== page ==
“The focus of this project was to design a working demonstration of an innovative low water use, net zero energy, zero waste and zero emissions building,” Brundell said. “Teams had the option to work in tandem with mentors throughout the USGBC Minnesota Chapter. Projects were judged by experienced professionals in the sustainable field.” Brundell noted that the competition attracted outstanding submissions, which were later showcased to hundreds of professionals during a breakfast at the IMPACT 2012 Conference.”
Architectural Technology Instructor Beverly Claybrook served on the competition’s judging panel. Claybrook is also the faculty advisor for the college’s USGBC Student Group. As a LEED Accredited Professional with the specialty Building Design + Construction, or LEED AP BD+C, she recognizes the importance of green best practices in the design, construction and technology fields.
“Clients and employers in the architecture and interior design industries are looking for graduates who have more than just a passing acquaintance with sustainability,” Claybrook said. “They are expecting our graduates to have a solid understanding of green building materials and techniques. We emphasize green in our program, which is why many of our students are earning their LEED Green Associate credential before they graduate. The USGBC Natural Talent Design Competition was the ideal way for students and emerging professionals to not only spotlight what they’re learned, but to also help integrate sustainable building principles in the flow of mainstream thinking.”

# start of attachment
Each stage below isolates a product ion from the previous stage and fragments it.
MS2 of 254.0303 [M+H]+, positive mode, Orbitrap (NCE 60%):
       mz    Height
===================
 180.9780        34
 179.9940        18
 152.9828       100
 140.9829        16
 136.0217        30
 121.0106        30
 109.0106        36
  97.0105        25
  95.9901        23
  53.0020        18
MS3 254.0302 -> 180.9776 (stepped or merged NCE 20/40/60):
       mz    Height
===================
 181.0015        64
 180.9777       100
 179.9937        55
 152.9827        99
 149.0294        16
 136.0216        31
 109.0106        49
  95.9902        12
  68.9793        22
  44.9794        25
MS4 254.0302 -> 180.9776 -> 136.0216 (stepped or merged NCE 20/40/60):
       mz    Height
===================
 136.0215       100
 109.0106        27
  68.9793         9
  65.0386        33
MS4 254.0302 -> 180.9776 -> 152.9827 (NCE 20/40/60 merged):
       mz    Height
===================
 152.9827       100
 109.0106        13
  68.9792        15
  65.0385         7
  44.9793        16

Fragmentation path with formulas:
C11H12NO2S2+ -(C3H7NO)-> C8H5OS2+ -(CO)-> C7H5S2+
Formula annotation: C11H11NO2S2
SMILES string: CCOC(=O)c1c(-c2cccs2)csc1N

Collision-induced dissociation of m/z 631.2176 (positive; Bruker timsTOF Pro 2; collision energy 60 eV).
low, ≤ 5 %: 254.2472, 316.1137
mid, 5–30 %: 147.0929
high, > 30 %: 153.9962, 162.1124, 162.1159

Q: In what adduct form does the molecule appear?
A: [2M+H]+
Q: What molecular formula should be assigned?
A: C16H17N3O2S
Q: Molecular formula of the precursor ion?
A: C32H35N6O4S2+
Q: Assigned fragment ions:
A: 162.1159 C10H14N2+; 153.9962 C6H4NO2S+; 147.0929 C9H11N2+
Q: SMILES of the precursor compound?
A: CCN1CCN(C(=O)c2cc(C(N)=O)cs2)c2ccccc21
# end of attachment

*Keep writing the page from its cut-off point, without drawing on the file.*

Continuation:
2012 USGBC Natural Talent Design Competition | 3rd place design: Jellyfish from Cuningham Group Architecture
Katharine Huus and Anne Farniok, instructors in the college’s Interior Design program, are both LEED AP. Huus and Farniok served as mentors for the two DCTC teams participating in the competition, The Green Girls and Dynamic DCTC Designers. The instructors took mentorship to the next level by introducing the competition as part of their program’s summer curriculum. The resulting class, Sustainable Building Systems and Regulations, combined theory and facts in the design of an actual space. Farniok’s instruction explored a studio focus with Huus teaching the tenets of the LEED rating system.
“Matt Brooks, a Landscape Horticulture instructor and landscape architect, advised the DCTC teams as well,” Huus said. “My husband, Mark Huus, a licensed architect with Amcon Construction, also served in a mentoring role.”